Friday, June 3, 2011

Guest Blog - Martin Bashir on Gil Scott-Heron

I'm not much of a fan of Martin Bashir, but his tribute to the late Gil Scott-Heron, one of my all time favorite performers, was spot-on. From his show today on MSNBC. I'll post the video when it's available.

The music world is notoriously divided when it comes to deciding who are the great artists and who’s had the biggest impact on a particular genre.

But the loss of one particular musician has produced an unusually united response. From places as far afield as Chicago, where he was born, to South Africa, where he campaigned against Apartheid – almost everyone seems to agree that we have lost one of the greatest musicians that ever lived.

Gil Scott-Heron passed away here in New York, a week ago, and will be buried after a private funeral service tomorrow. He was a novelist, a composer and a lyricist. He combined the insight of a social scientist with the intuition of a poet.

I can remember hearing his most famous song, “The Revolution Will Not Be Televised,” as an eight-year-old child in London in 1971, and asking a teacher, how it was possible for a man’s voice to be so dominant across the whole record? She told me, then, what I would soon discover for myself – that Gil Scott-Heron possessed more talent than most bands put together.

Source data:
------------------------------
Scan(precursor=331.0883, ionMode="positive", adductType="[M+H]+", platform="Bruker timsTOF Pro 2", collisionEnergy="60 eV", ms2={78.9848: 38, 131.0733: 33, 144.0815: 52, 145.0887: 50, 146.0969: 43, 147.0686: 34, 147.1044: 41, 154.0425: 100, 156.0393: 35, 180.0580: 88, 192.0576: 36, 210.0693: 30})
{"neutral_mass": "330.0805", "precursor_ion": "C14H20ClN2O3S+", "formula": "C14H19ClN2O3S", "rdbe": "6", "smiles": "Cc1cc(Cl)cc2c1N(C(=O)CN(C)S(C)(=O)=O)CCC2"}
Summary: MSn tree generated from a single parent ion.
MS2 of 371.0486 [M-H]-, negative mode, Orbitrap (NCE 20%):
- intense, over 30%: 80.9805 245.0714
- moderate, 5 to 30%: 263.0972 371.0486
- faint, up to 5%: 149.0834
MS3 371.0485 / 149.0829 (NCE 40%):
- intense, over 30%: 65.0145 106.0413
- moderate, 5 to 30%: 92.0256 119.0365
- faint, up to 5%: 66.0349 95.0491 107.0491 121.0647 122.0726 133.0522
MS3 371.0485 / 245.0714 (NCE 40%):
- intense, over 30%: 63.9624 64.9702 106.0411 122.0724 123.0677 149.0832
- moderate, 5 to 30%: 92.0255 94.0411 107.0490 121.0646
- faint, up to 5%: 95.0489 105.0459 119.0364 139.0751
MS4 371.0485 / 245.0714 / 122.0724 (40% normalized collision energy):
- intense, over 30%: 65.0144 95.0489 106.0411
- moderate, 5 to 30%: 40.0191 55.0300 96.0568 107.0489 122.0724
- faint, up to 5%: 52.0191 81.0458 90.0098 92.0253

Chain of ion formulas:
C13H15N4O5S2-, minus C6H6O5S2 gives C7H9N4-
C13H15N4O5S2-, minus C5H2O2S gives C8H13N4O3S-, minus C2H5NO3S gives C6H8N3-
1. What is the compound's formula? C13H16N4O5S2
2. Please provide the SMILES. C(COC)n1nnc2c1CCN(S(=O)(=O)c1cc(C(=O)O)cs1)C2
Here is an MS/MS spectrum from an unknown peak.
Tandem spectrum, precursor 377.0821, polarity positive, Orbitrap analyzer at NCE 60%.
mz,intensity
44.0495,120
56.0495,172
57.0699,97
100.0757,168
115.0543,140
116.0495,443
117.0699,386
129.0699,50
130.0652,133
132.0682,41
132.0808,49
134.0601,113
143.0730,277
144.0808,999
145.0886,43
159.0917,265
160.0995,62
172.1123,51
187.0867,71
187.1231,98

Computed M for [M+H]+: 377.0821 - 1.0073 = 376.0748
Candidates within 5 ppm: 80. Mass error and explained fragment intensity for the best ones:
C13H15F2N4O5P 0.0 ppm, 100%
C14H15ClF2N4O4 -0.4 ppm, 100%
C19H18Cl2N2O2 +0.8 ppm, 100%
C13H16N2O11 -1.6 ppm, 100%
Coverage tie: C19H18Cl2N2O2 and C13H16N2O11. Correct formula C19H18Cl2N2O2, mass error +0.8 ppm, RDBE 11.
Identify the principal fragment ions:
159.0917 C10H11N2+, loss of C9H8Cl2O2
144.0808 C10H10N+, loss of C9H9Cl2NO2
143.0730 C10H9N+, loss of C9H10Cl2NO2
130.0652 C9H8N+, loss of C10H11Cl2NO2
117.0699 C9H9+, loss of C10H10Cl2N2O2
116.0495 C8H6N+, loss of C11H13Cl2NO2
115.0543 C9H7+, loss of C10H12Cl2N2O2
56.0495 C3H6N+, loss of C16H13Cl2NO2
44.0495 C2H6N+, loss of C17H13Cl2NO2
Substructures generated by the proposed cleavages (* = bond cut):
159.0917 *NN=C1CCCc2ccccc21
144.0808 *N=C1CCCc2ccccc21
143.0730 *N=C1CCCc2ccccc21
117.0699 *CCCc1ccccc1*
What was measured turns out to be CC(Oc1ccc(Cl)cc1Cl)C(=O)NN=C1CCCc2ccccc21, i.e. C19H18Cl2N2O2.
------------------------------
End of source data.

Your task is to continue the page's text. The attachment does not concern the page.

His music often conveyed the anger felt by so many African-Americans during the post-Civil Rights era – when the hope of change collided with the still powerful forces of institutional racism. From “Home is where the Hatred is” to “Whitey on the Moon,” he described the predicament of joblessness and hopelessness for so many of his contemporaries.

But it would be a disservice to describe his music as driven solely by anger. In fact, many of his songs are tender and romantic and often speak of the brittle nature of love and family life. And he wrote from experience.

The separation of his parents when he was just two was followed by 10 happy years living with his grandmother. But then, aged 12, he would wake up to find that she had passed away in the night. The pain of that loss lived in his memory and can be heard in the harmonies of so many of his songs.

His album, “Pieces of a Man,” features a song entitled, “I think I’ll Call it Morning.” It is one of Gil Scott-Heron’s most beautiful compositions and may yet prove to be true for him.

“I’m gonna take myself a piece of sunshine,” he wrote, “and paint it all over my sky… be no rain, be no rain.” Gil Scott-Heron was 62. He will be laid to rest tomorrow.

1 comment:

Studio Roots said...

Here's the link to pre-order "'The Revolution Will Be Jazz: The Songs of Gil Scott Heron" By Giacomo Gates. Release Date is July 19th. Pls pre-order...and pass it on!